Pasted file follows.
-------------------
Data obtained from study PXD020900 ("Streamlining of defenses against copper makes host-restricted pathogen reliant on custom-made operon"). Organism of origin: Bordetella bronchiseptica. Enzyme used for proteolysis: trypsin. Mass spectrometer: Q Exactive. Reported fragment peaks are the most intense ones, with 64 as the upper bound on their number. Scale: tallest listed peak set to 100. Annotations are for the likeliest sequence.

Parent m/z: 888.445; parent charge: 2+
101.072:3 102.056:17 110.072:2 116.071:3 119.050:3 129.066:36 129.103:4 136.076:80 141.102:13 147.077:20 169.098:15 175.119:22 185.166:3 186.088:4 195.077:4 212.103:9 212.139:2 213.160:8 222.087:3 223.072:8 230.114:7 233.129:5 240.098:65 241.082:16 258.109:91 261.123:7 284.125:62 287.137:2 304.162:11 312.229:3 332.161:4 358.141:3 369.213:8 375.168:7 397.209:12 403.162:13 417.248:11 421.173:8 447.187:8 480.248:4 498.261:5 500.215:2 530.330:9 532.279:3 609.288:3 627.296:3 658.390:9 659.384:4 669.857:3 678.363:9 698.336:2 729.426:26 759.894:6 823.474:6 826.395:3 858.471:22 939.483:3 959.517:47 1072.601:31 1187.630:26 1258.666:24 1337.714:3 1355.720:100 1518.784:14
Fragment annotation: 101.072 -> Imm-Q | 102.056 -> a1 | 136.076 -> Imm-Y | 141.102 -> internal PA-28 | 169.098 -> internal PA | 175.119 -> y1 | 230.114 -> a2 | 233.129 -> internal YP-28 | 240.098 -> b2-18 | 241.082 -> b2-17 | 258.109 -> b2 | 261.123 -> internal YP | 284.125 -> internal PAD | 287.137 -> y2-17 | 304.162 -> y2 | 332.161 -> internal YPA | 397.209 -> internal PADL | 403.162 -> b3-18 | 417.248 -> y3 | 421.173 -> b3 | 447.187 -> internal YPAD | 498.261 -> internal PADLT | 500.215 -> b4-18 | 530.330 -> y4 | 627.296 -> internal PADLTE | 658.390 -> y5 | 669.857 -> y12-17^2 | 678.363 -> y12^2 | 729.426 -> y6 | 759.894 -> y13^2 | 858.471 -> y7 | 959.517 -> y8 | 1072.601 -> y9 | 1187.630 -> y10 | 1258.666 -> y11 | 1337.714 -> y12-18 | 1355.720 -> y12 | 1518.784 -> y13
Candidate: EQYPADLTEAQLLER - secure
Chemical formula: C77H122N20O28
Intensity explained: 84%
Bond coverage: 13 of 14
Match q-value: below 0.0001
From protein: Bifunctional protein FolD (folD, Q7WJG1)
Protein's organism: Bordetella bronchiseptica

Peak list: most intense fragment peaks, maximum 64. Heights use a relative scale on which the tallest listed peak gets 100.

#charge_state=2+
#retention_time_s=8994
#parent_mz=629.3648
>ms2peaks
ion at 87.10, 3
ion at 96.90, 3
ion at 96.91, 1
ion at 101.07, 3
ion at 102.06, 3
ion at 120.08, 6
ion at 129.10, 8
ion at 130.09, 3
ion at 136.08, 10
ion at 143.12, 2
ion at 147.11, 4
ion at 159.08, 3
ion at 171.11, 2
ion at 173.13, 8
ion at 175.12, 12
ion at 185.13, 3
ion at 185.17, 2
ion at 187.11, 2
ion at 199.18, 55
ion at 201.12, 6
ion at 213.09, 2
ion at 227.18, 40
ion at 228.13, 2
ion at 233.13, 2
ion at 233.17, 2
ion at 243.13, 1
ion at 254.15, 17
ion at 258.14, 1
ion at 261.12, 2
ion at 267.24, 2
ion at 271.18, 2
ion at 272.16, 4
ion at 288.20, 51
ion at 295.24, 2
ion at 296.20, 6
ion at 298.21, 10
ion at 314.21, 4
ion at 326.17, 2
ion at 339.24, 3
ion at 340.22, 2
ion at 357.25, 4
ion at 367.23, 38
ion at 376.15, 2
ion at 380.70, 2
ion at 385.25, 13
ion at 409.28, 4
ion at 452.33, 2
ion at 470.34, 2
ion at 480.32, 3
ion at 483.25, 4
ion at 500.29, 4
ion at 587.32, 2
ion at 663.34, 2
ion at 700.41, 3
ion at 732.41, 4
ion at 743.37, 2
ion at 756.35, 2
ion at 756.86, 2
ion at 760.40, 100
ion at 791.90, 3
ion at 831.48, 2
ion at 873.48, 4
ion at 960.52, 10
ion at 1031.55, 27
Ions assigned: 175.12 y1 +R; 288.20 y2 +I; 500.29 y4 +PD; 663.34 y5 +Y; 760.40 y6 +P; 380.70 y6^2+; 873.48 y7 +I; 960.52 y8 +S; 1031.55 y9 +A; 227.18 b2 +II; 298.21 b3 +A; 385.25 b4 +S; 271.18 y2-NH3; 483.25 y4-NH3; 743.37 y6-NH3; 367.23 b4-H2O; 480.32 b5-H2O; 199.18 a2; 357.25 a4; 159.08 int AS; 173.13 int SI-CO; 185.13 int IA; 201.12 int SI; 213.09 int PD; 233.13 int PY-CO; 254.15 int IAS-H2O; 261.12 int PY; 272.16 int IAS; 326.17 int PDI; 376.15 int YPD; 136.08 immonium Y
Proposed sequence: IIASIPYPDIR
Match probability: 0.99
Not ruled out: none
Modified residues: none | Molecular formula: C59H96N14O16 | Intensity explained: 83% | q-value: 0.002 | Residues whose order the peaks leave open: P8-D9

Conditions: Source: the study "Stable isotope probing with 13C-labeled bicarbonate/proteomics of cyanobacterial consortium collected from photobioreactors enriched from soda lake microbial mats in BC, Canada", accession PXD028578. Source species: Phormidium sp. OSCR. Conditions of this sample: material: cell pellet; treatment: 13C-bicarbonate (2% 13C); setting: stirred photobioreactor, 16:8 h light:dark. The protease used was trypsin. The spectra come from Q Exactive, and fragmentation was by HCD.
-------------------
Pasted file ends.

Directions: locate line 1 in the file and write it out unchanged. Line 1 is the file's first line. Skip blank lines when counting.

Data obtained from study PXD020900 ("Streamlining of defenses against copper makes host-restricted pathogen reliant on custom-made operon"). Organism of origin: Bordetella bronchiseptica. Enzyme used for proteolysis: trypsin. Mass spectrometer: Q Exactive. Reported fragment peaks are the most intense ones, with 64 as the upper bound on their number. Scale: tallest listed peak set to 100. Annotations are for the likeliest sequence.